|Label:||Ape House (2018)|
|Genre:||Pop , Rock N|
Brand new 200 gram repressing of this classic album.
Skylarking is the ninth studio album by the English rock band XTC, released on 27 October 1986. Produced by American musician Todd Rundgren, Skylarking is a loose concept album centered around various cycles in life, such as the seasons, days, and years. The title was chosen as a double entendre, referring to a type of bird (skylark), as well as the Royal Navy term "skylarking", which means "fooling around". Skylarking later became XTC's best-known album and is generally regarded as their finest work.
Like XTC's previous Dukes of Stratosphear sideproject, Skylarking was heavily influenced by the music of the 1960s. Most of its recording was at Rundgren's Utopia Sound Studio in Woodstock, New York. Rundgren played a large role in the album's sound design and drum programming, providing the band with string and brass arrangements, as well as an assortment of gear. However, the sessions were fraught with tension, especially between Rundgren and bandleader Andy Partridge, and numerous disagreements arose over drum patterns, song selections, and other details. Rundgren or his agents were blamed for accidentally mastering the album with a reversed sound polarity, resulting in a "thin" mix. The problem was not addressed until 2010, when Partridge independently issued a remastered version of the album with corrected polarity.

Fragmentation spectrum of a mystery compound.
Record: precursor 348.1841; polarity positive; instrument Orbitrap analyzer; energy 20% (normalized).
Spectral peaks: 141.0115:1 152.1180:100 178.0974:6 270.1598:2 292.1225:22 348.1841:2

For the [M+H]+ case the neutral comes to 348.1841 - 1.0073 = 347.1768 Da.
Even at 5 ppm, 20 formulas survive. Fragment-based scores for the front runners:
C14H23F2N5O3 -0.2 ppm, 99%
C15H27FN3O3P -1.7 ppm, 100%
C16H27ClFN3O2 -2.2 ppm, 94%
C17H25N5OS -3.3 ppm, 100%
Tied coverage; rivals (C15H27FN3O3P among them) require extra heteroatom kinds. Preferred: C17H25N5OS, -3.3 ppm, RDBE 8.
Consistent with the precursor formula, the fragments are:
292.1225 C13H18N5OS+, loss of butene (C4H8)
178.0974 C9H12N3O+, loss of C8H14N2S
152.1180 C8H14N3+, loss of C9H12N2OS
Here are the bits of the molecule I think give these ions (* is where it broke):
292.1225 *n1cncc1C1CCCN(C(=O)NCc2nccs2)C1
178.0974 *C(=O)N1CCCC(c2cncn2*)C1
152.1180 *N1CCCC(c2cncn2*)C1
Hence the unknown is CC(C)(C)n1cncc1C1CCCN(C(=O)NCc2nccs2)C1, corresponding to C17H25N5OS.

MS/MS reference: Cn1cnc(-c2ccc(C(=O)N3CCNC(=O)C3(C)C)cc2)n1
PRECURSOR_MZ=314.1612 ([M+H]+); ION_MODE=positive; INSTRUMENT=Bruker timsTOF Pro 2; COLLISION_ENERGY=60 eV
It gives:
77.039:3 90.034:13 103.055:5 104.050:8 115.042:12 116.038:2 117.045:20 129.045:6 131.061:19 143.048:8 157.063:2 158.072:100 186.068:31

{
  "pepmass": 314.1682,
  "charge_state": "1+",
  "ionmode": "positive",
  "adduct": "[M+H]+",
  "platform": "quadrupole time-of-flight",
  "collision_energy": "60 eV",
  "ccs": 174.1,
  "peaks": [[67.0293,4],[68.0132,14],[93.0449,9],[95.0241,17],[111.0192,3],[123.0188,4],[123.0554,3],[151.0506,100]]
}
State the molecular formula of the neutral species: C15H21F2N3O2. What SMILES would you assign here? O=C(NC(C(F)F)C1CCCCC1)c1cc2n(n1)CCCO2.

Upon release, Skylarking was met with indifference in the UK, rising in the album charts to No. 90, while both of its lead singles "Grass" (backed with "Dear God") and "The Meeting Place" peaked at No. 100. Early sales of the album were hampered by the omission of "Dear God" from the album's original pressings. In the US, it became a college radio hit, propelling the album to No. 70. Following the song's growth in popularity, it was the subject of controversy in the US, inspiring many angry phone calls to radio stations and at least one bomb threat. Skylarking was later listed on "100 greatest albums of the 1980s" lists by Rolling Stone in 1989 and Pitchfork in 2002.